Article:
Attitash and Elisabeth’s rare friendship endures in Kathleen Vellenga’s second novel featuring the Wampanoag and Pilgrim young women.
As more English come to North America in 1622, the demand for the bounty of land and sea swells, bringing both opportunity and greed. Treachery threatens the peace treaty between their people, and rebels capture the Wampanoag leader. Attitash is caught in the crossfire and wounded during the chaos of a rescue attempt by the Pilgrims. Tensions increase when arrows are delivered to Governor Bradford--signaling war from the enemy Narragansett. The Wampanoag and the Pilgrim are locked in a treaty of mutual defense which requires they join in defending their peoples. The young friends cannot enjoy their new families as the very survival of both Plimoth and the Wampanoag are linked to their bond.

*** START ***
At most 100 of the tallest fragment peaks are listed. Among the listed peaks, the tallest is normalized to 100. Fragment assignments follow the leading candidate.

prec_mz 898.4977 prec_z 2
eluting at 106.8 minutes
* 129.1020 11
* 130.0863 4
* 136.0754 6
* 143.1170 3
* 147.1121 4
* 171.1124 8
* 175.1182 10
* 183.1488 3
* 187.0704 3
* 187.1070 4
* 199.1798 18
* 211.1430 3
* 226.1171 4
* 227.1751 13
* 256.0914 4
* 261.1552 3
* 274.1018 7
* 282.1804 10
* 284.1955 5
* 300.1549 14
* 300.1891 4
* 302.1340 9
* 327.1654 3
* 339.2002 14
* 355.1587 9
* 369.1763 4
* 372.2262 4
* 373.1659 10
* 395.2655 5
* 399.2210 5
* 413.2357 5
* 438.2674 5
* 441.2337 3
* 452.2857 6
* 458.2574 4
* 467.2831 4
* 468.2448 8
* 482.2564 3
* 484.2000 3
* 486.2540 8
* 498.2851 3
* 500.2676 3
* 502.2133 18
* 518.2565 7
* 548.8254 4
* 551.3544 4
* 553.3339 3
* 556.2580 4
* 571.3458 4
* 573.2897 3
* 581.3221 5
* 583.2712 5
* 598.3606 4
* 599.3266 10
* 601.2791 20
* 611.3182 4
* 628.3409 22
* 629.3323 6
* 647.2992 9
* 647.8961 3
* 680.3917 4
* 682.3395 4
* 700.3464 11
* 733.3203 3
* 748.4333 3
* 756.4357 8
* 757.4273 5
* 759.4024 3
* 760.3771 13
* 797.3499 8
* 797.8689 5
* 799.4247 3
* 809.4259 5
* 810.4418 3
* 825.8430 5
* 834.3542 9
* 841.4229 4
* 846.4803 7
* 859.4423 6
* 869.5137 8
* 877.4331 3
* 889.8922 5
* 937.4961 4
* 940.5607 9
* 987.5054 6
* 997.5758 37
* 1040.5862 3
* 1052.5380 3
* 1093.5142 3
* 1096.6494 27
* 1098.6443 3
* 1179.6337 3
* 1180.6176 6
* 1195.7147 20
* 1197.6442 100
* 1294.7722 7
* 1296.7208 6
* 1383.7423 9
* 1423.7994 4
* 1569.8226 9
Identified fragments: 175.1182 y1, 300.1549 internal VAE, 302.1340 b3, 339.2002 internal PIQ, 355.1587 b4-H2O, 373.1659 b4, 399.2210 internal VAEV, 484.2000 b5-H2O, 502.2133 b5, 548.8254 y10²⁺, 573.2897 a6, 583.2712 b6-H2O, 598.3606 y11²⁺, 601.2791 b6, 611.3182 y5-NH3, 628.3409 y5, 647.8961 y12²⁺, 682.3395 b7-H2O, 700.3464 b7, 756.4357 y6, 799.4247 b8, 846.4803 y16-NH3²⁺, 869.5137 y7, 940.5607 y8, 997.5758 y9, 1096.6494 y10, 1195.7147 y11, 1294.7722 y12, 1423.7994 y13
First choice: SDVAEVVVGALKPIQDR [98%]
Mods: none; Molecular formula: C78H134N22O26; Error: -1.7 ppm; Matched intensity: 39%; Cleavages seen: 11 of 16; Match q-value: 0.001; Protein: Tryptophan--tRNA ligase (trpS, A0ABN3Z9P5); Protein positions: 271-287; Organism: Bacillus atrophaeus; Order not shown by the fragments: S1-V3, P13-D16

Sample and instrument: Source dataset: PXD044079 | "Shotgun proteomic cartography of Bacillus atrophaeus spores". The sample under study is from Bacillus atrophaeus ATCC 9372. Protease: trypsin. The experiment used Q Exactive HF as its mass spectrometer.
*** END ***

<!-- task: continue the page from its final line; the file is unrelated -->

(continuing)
After graduating from Macalester College, Kathleen Vellenga taught young children and mentored teen mothers at a community-based maternal/infant clinic, while she and her husband raised three of their own. She was elected to the Minnesota House of Representatives in 1981. In 1991, she received an award from the Minnesota Indian Affairs Council and three other state ethnic councils for her legislative efforts to support the needs of children and their families. Kathleen left the Legislature in 1994 to become the executive director of the Saint Paul Children’s Initiative, a new early childhood collaborative. While considerable historical research is the basis for both her first book Strangers in Our Midst and its sequel, Vellenga drew upon her personal relationships for the emotional heart of her novels. She lives in St. Paul, Minnesota.